This week at the movie theater you have your choice of two different horror movie sequels: Rob Zombie’s second film of a rebooted “Halloween” franchise (technically the tenth in the series) and a fourth “Final Destination” picture about teenagers caught in Rube Goldbergian death traps, with this one in 3-D and featuring the appealing conclusive title, “The Final Destination.”
Horror sequels are usually profitable, but rarely interesting. The element of surprise is a crucial part of horror movies, and it’s awfully tough for any sequel, much less one for a horror movie, to surprise us. Unlike sequels for other genres, horror movies tend to kill off their characters, which means all the people we cared about from the first movie are gone by the second, and only the monster remains. That leads to a lot of soulless, violence-driven rehashes — the same movie with a new cast and a new number tacked onto the end of the title. Meanwhile, the need to outdo yourself means each new installment has to be gorier and crazier than the last, an arms race of spookiness.
That said, if there’s anything that gives us hope for movies like “Halloween II” and “The Final Destination,” it’s sequels like the five that follow, which took their predecessors as inspirations instead of mere blueprints. Let’s hope this week’s crop are good enough to join this list. As you’ll see, the director of one of these movies has already done it before.
Directed by James Cameron
Here is a sequel that works because its director, James Cameron, saw the creative potential in a movie that existed beyond the first film’s formula. In an interview on the “Aliens” DVD, Cameron says, “For all the negatives involved in making a sequel, you have positives, and one of the positives is if you can take that initial programming that the audience has… and do little twists and turns on it, [you can] play against their expectation of what’s going to happen.” So, instead of one alien, there’s a whole planet. Instead of a bunch of frightened miners, there’s a platoon of highly trained, heavily equipped soldiers. Naturally, the xenomorphs still go through them like crap through a goose. And if just one of H.R. Giger’s aliens is terrifying, then hundreds of them effortlessly wiping out a dozen or so of our planet’s best fighters is enough to give anyone nightmares.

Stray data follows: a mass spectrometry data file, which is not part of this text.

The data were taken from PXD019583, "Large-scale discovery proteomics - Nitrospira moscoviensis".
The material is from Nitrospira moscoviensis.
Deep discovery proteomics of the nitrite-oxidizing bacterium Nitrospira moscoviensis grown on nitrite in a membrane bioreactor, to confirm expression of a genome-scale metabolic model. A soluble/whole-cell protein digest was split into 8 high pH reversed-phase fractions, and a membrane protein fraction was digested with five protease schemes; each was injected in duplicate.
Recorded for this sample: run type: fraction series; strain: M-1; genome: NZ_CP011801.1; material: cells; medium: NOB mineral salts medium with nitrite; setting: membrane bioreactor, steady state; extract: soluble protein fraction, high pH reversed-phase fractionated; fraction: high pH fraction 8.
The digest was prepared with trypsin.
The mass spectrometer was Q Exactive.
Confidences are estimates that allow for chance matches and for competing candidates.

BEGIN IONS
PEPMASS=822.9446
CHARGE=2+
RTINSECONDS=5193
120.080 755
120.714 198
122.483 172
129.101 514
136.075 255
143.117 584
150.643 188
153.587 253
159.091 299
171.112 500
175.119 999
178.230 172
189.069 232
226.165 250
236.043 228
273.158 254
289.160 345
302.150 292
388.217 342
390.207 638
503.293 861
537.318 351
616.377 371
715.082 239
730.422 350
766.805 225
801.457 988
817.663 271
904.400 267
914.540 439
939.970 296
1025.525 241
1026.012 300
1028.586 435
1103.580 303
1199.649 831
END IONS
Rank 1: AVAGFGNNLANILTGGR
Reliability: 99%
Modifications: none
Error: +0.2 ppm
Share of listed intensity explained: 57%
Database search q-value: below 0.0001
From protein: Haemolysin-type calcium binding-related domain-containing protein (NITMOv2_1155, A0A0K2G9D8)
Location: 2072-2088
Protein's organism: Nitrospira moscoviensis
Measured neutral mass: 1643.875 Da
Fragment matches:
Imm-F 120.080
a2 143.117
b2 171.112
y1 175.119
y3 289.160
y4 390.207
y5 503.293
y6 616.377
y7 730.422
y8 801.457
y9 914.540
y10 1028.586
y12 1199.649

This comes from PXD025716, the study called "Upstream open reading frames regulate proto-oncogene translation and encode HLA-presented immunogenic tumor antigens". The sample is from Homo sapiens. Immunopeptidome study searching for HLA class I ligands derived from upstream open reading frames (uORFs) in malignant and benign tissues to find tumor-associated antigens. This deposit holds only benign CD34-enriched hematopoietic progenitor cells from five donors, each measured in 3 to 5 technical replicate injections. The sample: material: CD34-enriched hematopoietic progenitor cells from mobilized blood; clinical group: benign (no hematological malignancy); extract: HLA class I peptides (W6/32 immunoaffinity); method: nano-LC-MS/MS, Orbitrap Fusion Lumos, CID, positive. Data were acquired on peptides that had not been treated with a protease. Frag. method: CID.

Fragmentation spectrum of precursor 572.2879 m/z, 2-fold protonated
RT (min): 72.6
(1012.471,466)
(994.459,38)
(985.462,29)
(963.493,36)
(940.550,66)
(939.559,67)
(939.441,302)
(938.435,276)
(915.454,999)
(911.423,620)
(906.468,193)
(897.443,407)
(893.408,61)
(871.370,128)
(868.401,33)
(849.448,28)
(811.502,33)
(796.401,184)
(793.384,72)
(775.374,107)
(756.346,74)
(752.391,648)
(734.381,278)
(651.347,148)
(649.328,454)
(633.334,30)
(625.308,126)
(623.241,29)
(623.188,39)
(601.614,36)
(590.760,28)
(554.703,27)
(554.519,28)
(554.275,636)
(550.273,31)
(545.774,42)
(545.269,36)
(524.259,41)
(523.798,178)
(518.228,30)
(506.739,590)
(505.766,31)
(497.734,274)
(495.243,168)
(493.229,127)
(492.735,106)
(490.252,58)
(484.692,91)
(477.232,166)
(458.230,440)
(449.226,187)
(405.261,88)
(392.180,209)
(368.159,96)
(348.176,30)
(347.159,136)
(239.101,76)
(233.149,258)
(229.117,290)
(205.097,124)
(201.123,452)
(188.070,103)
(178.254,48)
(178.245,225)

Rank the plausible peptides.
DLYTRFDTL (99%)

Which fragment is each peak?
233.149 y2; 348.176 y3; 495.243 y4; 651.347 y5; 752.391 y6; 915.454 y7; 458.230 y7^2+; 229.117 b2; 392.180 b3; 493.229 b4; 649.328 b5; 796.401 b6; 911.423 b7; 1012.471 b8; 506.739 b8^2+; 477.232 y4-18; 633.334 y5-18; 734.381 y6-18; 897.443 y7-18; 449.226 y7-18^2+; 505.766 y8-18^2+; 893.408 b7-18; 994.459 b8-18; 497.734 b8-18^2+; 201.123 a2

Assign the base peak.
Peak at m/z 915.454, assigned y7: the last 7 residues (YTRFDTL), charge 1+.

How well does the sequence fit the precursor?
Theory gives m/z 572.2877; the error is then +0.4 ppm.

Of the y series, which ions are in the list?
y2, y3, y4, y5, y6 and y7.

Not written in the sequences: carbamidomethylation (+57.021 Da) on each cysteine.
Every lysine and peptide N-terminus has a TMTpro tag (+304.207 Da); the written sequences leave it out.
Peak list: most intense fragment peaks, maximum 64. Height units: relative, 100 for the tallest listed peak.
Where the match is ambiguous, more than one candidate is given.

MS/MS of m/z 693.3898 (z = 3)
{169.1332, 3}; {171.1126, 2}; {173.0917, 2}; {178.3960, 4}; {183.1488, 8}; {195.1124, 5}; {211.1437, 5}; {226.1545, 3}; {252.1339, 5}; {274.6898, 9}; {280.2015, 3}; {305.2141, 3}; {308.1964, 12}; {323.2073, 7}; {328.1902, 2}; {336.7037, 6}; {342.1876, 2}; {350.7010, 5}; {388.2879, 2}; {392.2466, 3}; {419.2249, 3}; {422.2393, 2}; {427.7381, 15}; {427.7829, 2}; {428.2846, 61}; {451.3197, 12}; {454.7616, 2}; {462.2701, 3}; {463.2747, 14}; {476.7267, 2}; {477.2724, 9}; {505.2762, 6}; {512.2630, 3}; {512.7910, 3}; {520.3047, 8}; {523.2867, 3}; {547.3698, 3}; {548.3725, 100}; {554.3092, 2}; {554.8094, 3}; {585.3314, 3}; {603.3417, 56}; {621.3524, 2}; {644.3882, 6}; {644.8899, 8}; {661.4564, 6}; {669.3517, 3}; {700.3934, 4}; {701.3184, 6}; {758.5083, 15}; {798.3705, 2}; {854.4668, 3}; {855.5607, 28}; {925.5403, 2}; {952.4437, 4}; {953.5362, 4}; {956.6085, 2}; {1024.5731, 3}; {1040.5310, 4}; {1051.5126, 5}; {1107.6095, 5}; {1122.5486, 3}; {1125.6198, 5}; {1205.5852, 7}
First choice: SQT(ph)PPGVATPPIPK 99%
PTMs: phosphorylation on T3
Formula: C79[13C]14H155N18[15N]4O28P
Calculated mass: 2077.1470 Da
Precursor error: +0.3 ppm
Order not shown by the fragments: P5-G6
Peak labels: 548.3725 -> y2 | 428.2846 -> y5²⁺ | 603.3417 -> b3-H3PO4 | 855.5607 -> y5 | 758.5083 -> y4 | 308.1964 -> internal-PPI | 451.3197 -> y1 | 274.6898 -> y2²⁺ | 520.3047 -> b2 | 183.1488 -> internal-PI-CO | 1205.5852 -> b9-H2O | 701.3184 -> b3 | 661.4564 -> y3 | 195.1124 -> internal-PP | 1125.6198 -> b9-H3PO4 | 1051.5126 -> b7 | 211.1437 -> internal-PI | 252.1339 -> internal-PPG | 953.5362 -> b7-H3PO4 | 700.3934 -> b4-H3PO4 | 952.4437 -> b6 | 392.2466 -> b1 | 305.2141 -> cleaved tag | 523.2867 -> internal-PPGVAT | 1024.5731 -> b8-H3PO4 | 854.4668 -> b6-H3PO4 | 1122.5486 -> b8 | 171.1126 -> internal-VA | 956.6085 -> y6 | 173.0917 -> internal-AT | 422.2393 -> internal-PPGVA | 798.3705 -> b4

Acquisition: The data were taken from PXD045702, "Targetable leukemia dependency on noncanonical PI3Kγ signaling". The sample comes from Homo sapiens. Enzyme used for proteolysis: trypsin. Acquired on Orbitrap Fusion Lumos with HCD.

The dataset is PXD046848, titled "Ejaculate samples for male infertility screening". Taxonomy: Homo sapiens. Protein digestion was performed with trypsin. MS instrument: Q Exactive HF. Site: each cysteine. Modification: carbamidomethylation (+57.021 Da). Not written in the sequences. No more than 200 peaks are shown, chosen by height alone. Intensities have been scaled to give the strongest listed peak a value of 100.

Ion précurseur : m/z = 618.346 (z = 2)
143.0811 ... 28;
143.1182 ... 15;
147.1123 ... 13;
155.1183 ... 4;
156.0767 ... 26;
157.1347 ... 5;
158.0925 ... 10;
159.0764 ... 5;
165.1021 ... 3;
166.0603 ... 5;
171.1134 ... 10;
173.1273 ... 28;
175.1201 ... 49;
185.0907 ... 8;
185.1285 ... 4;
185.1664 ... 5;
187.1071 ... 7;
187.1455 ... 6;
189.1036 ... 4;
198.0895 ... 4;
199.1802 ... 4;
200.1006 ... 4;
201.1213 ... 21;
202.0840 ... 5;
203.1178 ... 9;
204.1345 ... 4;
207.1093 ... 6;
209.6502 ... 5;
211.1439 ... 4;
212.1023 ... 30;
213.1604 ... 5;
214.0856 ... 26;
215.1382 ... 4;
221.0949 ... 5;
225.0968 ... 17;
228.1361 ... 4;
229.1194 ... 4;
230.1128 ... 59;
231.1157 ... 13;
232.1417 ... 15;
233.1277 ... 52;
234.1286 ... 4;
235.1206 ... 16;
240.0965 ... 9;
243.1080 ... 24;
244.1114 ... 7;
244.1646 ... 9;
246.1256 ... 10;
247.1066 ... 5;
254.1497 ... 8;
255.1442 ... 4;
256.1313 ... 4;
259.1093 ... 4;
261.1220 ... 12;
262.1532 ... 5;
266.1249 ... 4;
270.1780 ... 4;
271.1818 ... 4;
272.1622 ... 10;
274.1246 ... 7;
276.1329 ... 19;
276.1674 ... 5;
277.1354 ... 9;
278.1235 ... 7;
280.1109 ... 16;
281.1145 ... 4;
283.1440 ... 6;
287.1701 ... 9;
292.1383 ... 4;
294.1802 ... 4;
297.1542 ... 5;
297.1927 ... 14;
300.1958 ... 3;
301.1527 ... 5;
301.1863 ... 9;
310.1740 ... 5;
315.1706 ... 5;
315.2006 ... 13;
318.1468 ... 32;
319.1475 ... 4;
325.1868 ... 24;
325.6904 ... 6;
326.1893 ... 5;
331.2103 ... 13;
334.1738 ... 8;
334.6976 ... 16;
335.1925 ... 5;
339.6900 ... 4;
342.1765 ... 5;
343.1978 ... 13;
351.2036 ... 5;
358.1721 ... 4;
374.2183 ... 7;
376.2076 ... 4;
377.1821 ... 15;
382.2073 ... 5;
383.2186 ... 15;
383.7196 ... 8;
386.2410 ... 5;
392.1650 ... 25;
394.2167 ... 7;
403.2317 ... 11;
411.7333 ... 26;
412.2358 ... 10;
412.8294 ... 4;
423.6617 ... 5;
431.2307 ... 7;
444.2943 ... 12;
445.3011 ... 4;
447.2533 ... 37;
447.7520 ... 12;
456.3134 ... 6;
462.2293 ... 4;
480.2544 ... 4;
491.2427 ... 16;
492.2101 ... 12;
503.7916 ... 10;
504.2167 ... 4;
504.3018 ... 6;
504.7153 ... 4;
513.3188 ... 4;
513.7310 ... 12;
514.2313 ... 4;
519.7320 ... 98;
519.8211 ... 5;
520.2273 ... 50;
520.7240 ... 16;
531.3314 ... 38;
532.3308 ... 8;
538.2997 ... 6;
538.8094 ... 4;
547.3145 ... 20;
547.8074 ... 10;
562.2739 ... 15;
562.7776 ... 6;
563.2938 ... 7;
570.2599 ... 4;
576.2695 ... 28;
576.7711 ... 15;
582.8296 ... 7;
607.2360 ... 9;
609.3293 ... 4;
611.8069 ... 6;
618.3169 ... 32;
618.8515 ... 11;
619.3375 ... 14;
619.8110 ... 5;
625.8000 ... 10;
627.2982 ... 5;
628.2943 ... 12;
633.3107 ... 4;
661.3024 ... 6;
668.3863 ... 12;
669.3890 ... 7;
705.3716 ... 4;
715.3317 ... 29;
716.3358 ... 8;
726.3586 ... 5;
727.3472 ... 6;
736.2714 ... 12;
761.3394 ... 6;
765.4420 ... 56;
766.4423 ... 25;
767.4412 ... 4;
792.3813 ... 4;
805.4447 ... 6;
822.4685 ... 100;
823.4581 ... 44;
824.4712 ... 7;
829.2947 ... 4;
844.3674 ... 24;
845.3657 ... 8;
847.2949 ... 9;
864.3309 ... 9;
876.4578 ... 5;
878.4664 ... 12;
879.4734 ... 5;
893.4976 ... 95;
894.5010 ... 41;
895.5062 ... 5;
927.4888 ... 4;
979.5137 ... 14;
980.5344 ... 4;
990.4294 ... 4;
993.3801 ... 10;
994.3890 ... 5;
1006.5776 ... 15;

It’s an attempt to remove those sorts of bad dreams that convinces Ellen Ripley (Sigourney Weaver) to head back to the planet where her crew first discovered the aliens. The scenario is given extra psychological impact by the clever parallels Cameron draws between his story and the Vietnam War; the aliens represent the Viet Cong, who defeat the Colonial Marines, or Americans, despite the latter’s far superior technology. The film has a happy ending of sorts, with Ripley telling a child she’s rescued on the planet that they’re free to dream peacefully again. But as anyone who’s tried to fall asleep after seeing the movie can attest, that is easier said than done.
“Dawn of the Dead” (1978)
Directed by George A. Romero
George A. Romero resisted making a sequel to his “Night of the Living Dead” for almost a decade until he had something to say. “We really do become zombies in there,” Romero told the BBC about American shopping malls, and he brought his signature animated corpses to a mall near Pittsburgh to recreate what he saw as our “ritualistic, unnatural consuming experience.” Beyond its brutal capitalistic critique, the film remains particularly scary for the realistically bleak depiction of society’s swift collapse in the face of a zombie plague. Our heroes survive by barricading themselves in an abandoned mall, even relishing its easy creature comforts for a time. But while they’re ensconced in plastic luxury, outside those insulated walls, the rest of the country is going to hell.
Romero’s movie didn’t stop the mallification of America, but he certainly made fans think twice about hanging out there, and his blend of social commentary and inhuman horror made “Dawn” just as influential as its predecessor; it remains one of the few sequels of any genre well-loved enough to receive its own distinct remake (2004’s faithful yet clever version by Zack Snyder). Romero shot his movie inside a working mall in Monroeville, PA, which lent a valuable sense of authenticity to its inauthentic setting. The crew shot nights so that the mall could reopen for business each day. At dawn, no doubt.